Politics and Art

Politics: the use of power by one person or group to affect the behaviour of another.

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Power may be used in very many contexts: in a personal relationship; within a family; an intimate setting; the workplace; culturally; economically; within society; by government; and between nations. At a personal and state level, power raises issues of justice, equality, and participation.

Art may be overtly political: an expression of protest, satire, or propaganda. Art may also serve the purpose of questioning, interrogating, or encouraging understanding about a particular problem or issue that affects many people within society.

Art also has the potential to free or relieve people emotionally and psychologically from being under the control of another, or a group. Those who are disadvantaged, or suffer hostility and ill-treatment, especially because of their ethnicity, religion, sexual orientation, or their political beliefs, often use art as a tool to express and protest.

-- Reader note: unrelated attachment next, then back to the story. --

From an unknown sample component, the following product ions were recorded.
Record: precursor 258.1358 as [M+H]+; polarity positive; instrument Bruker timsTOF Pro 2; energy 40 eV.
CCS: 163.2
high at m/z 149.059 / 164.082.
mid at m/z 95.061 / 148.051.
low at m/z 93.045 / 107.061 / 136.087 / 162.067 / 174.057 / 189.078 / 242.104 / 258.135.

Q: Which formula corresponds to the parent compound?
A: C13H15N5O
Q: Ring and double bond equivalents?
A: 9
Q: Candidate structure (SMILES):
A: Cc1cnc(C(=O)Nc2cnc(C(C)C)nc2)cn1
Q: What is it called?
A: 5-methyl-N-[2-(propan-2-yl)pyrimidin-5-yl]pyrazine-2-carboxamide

Art that was not created with a particular political purpose in mind may be curated with other works of art, and when experienced together in this way, may assume political significance.

Much of my own creative work is political, but I try to take care so that my art, literature, or music is inviting to those with different views than mine, for these are the people I most want to reach. Others prefer a more strident approach that leaves no doubt about the artist's position and politics.

The Craft of Art